Land for homes cost falls in wake of Brexit vote

Caution from builders about effect of EU leave vote on market sees residential land prices in London fall to 2014 levels, with construction costs also a factor

The price of land earmarked for building homes fell between April and the end of June as developers became more cautious about the outlook for the market in the wake of the Brexit vote.

The biggest fall was in prime central London, where the price of residential land was down by 9.4% year-on-year in June, according to figures from property firm Knight Frank.

This took prices to a level last seen in 2014, as the building boom in the capital was getting underway. In June of that year, prime central London land prices were up by 18.9% annually, and the figure had increased to 24% by December 2014.

Knight Frank’s land index looks at the price paid for sites being sold or sold for residential development, many of which will have outline planning permission.

Across England, the firm said the price paid for greenfield development sites was down by 2.3% in the second quarter of the year, and by 3.8% year-on-year. Urban sites dipped by 1.1% in the quarter, but were selling for 9.1% more than in June 2014.

Gráinne Gilmore, head of UK residential research at Knight Frank, said developers had reported that activity continued in the run-up to the EU referendum vote.

“However, some housebuilders and developers are increasing their margins and hurdle rates on greenfield and prime central London land deals,” she said.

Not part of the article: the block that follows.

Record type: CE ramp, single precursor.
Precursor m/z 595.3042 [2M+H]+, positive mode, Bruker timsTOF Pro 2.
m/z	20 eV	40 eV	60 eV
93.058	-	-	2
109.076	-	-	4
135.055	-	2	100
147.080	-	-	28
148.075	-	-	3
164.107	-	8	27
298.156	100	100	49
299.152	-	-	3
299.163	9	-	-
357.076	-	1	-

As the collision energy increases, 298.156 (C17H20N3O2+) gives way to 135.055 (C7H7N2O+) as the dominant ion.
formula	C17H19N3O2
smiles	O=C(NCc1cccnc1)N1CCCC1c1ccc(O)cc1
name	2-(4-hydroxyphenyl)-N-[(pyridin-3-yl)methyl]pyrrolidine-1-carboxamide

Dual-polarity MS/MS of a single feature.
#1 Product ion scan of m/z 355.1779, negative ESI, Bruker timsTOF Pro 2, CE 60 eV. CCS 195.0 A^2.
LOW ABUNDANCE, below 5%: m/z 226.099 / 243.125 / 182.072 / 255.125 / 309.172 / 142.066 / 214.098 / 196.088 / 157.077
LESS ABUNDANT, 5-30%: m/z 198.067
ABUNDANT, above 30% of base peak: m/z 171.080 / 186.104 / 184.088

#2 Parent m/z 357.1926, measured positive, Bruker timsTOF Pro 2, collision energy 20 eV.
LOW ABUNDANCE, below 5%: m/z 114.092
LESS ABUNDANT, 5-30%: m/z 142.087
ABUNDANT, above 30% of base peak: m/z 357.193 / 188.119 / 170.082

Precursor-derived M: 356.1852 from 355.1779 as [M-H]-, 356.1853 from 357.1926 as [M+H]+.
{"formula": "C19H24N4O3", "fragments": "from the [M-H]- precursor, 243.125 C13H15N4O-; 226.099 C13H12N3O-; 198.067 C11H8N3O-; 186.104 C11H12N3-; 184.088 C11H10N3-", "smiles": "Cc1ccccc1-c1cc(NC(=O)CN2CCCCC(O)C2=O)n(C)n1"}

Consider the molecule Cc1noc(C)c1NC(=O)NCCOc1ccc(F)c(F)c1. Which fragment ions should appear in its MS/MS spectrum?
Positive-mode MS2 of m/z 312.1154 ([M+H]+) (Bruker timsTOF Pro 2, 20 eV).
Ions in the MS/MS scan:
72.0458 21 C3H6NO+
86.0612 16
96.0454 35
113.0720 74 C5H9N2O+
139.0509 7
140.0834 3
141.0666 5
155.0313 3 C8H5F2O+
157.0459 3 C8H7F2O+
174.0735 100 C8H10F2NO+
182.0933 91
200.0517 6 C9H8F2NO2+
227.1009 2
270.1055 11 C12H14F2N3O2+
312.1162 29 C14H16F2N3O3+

“This is in order to allow for increased uncertainty over the future economic landscape as the UK negotiates its way to a new position within the Europe.”

Gilmore said rising construction costs were also a factor “especially in the central London market. Here the cost of construction is altering the viability of some sites and in some cases this has led to a trimming of land costs. Here the cost of construction is altering the viability of some sites and in some cases this has led to a trimming of land costs.”

In early July, figures showed that the construction industry had slumped in the run-up to the EU referendum and Britain’s biggest housebuilder, Barratt Developments, said it was reviewing its building and land-buying programmes.

A number of organisations have reported falling house prices in prime central London, and developers have been offering incentives to encourage buyers to some of the capital’s new build homes.